Blog article
See all stories »

The Game of Cards: How Gamification Can Revolutionize Digital Card Issuance?

“$20 for entering name and address? And this is just a step #1 out of 7 steps.” Imagine you have given an option to earn money while opening an account, instead of providing the details on the age-old boring screens. Which one will you choose?

If you have answered first approach – that’s the impact of Gamification. According to a study by MagnifyMoney, the average sign-up bonus for a new credit card in the US in 2022 was approximately $324. Few premium credit cards offered more than thousand dollars. The idea here is to distribute this sign-up bonus over the card issuance user journey to keep customer engaged and motivated to complete required steps.

Gamification has emerged as a powerful tool for financial institutions to engage customers in a variety of contexts. One area where gamification has shown a particular promise is in digital card issuance, where it can be used to create a more engaging and memorable experience for customers. A report by Accenture found that 64% of customers would switch to a bank that offered better rewards and experiences.

As a bank/financial institution, the prime goal is to have 100% conversion rate from potential to real customer. And Gamification taps to keep customer engaged once the journey starts.

The steps to open a new account or card in the banking world can vary depending on the institution and the type of account or card being opened. However, here are some typical steps that a customer may need to take:

Submit an application: This can often be done online, over the phone, or in person at a bank branch. The application will typically require personal information such as name, address, date of birth, and social security number, etc.

Verify identity: To prevent fraud and ensure security, the bank will need to verify the customer's identity. This may involve providing a government-issued ID or other documents to prove identity and address.

Provide initial funding: For many types of accounts or cards, customers will need to provide an initial deposit or funding. This can be done via electronic transfer, check, or cash deposit. Customer will be motivated to fund immediately to fetch few rewards.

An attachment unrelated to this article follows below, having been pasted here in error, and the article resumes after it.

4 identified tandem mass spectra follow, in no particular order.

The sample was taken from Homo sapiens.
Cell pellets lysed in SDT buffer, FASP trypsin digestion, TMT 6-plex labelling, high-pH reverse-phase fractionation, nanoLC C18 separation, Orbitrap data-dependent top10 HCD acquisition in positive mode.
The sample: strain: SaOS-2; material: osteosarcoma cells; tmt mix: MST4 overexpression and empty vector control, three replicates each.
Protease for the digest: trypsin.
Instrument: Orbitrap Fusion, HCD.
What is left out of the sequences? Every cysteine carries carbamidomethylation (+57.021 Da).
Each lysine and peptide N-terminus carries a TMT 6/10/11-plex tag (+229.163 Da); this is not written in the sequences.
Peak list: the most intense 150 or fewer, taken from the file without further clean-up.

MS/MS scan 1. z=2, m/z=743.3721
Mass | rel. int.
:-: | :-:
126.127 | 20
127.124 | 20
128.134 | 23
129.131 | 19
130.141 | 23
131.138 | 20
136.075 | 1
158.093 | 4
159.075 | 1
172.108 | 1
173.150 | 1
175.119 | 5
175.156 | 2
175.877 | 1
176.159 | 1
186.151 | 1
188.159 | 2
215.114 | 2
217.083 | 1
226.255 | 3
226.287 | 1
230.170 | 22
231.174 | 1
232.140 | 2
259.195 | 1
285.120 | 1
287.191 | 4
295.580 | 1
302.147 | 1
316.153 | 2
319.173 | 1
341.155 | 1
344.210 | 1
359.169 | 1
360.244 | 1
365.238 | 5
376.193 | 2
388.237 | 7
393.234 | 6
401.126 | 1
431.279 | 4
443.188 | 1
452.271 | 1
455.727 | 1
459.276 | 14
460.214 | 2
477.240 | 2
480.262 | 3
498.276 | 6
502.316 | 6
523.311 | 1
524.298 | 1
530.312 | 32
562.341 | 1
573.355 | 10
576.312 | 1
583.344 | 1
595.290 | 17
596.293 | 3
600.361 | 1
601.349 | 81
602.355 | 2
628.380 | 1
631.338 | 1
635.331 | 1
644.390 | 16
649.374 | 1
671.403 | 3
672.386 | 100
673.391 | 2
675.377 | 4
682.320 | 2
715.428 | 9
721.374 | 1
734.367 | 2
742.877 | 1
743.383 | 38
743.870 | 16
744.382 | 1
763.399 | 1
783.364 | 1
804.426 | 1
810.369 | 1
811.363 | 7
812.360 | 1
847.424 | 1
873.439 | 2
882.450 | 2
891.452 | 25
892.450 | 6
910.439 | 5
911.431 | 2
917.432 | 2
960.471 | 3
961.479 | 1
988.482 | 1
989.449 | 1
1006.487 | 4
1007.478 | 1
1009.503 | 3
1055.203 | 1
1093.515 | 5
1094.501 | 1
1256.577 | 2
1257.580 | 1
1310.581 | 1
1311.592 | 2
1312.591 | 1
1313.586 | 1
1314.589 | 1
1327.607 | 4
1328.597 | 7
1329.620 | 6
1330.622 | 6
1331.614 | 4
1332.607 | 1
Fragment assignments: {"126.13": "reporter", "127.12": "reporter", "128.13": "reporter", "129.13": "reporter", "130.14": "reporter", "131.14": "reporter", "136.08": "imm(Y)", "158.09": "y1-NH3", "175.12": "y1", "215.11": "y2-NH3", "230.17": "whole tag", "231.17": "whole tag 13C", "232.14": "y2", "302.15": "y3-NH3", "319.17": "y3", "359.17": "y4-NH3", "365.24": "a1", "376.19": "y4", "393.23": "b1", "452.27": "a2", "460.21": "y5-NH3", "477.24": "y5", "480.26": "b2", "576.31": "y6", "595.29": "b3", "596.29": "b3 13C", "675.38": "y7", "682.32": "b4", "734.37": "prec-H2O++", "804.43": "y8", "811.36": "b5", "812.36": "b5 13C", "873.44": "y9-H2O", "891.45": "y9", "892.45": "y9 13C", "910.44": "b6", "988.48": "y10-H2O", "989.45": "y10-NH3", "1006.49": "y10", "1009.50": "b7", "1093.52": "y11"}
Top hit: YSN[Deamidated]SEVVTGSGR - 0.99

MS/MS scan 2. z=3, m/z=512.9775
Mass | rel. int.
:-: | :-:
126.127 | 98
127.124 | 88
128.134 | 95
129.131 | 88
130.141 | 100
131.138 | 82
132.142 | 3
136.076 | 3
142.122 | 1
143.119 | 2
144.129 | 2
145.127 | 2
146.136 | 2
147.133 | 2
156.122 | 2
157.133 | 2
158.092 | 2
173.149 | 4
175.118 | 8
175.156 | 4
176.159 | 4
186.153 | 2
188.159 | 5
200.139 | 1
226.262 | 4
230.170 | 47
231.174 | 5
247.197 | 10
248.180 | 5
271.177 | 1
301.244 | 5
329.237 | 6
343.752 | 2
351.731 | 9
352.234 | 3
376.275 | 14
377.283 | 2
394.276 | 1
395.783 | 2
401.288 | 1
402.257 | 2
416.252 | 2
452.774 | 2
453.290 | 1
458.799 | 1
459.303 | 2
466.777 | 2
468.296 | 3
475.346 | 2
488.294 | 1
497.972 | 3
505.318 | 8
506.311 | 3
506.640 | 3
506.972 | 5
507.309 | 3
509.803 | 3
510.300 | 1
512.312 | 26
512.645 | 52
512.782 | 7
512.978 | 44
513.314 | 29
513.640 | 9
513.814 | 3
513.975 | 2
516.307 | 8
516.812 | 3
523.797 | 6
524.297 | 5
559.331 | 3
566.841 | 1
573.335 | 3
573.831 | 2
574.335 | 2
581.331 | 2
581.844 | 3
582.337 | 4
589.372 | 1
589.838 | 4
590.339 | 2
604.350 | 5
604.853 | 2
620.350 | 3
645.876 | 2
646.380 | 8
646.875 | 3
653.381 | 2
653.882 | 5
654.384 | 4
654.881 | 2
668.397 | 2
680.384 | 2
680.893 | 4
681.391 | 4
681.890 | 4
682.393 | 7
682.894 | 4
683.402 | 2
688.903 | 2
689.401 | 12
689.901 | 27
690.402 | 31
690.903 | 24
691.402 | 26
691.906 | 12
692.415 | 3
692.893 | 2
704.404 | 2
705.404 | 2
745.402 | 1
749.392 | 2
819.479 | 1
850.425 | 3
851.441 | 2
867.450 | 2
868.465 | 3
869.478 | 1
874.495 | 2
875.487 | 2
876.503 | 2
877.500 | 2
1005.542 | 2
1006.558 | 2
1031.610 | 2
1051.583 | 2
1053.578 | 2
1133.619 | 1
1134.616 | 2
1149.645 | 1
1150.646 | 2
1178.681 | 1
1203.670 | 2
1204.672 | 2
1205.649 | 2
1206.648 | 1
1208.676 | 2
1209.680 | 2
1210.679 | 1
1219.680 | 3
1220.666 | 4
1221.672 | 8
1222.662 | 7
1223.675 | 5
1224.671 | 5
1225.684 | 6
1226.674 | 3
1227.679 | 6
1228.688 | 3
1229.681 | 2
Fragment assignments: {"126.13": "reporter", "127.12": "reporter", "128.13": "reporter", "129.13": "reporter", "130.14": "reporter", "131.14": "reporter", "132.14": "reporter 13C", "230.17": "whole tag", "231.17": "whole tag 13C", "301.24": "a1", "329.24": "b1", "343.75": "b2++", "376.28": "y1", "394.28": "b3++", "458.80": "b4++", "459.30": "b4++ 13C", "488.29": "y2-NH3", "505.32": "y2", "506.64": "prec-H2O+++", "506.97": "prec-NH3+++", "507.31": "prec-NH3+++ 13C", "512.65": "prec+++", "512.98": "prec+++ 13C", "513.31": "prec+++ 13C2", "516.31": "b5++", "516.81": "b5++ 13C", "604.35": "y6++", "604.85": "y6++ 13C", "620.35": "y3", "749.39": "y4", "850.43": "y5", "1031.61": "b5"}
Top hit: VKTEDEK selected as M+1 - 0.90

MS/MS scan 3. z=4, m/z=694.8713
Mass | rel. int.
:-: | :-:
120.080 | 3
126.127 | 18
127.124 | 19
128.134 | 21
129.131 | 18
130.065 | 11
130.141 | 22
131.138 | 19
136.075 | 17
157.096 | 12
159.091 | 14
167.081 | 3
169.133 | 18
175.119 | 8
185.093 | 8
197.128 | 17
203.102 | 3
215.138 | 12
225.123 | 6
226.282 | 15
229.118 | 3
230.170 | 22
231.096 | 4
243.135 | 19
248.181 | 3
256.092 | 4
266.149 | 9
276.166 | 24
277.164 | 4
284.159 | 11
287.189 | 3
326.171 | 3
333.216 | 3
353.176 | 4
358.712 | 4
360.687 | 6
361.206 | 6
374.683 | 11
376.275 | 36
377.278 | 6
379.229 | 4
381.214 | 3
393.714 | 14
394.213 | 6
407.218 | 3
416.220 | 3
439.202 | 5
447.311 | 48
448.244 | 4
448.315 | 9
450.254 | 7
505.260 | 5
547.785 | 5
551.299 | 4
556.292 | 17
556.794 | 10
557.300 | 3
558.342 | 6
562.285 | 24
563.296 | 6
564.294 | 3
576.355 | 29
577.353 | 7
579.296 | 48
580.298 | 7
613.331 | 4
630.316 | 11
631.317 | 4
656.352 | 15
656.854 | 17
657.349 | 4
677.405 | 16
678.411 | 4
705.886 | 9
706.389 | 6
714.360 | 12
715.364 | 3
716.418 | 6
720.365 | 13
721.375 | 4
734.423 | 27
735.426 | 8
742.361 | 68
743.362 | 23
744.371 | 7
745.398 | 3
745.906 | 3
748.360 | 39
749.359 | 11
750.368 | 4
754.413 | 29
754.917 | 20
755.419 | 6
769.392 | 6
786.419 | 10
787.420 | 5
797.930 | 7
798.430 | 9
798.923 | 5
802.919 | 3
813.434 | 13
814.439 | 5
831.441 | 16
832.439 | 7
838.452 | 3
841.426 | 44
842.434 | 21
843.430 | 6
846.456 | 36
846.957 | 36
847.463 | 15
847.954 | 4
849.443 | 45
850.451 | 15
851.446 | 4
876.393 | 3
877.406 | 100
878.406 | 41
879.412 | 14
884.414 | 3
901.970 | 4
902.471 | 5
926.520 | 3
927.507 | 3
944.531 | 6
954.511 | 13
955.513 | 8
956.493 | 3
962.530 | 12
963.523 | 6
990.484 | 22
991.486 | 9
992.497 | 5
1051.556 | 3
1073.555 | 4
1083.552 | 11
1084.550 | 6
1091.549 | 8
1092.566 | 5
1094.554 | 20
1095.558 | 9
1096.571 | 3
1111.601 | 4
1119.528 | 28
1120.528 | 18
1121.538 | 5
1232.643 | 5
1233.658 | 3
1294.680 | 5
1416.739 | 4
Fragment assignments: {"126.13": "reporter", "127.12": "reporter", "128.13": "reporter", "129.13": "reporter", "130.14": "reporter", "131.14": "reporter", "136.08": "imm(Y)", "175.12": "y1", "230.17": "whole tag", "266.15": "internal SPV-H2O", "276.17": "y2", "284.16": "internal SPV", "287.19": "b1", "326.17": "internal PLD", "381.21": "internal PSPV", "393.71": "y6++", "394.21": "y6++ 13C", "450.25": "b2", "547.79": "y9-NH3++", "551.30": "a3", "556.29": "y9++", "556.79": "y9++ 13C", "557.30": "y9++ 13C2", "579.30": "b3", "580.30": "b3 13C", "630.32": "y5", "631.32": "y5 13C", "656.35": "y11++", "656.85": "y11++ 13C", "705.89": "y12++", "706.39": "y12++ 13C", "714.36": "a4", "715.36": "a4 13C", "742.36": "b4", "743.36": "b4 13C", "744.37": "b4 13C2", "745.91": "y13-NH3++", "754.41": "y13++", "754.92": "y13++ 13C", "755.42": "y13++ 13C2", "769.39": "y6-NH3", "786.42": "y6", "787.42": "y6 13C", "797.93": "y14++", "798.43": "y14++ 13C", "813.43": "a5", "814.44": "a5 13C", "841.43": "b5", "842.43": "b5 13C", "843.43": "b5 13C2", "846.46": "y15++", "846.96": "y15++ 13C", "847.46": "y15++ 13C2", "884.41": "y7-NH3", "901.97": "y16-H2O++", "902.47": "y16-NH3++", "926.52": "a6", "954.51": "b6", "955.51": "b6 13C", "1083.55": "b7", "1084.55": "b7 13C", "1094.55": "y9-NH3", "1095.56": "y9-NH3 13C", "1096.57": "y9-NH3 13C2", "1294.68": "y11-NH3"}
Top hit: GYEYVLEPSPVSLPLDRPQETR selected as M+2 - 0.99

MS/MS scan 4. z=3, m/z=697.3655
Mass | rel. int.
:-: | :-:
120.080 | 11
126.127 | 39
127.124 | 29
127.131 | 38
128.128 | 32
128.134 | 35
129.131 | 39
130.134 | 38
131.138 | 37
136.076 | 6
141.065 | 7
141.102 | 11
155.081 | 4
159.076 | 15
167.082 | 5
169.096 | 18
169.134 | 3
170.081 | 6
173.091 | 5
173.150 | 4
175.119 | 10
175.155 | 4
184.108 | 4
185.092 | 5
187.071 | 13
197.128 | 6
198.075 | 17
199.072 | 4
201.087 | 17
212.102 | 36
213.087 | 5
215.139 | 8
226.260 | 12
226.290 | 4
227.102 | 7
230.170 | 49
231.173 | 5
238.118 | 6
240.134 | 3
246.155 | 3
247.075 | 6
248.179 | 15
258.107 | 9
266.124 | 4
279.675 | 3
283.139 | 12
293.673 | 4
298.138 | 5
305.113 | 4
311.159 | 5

Sign account or card agreements: Customers will typically need to sign agreements outlining the terms and conditions of the account or card, such as fees, interest rates, and other policies.

Paperless document delivery: Although optional, this can save lot of money. Customers will be encouraged to opt for paperless delivery in return for additional rewards.

Digital Issuance: Optional step – FI/Bank can hook a customer immediately by offering more rewards for digital issuance of Credit/Debit card so that customer can download bank’s app or push it in ApplePay, GooglePay or SamsungPay.

First transaction/s: Optional step – Again, FI/Bank can push for a habit in return of rewards that customer should complete first few transactions.

Social media spread: Optional Step - Customers can be involved in the marketing by asking them to spread a word over social media.

The realization of earned rewards/money can be bank’s decision whether to provide immediate gratification or wait for 90 days period.

A latest survey by Experian found that millennials are the most interested in gamified banking experiences, with 70% saying they would be more likely to choose a bank that offers gamification.




Comments: (0)

Mahesh Pawal

Mahesh Pawal

Portfolio Product Manager, Digital Transformation


Member since

02 Dec 2019



Blog posts


This post is from a series of posts in the group:


Banks nowadays are in stiff competition for human resources with fintech. The financial technology sector often offers higher pay. Still, the prospects of many such start-ups are difficult to forecast – they are as likely to occupy a solid niche as they are to go bust. Stable companies in Latvia are only a handful. Primarily, fintech players active in Latvia are headquartered in foreign countries – the United Kingdom, to name one – despite maintaining offices in Riga and employing staff in Latvia

See all

Now hiring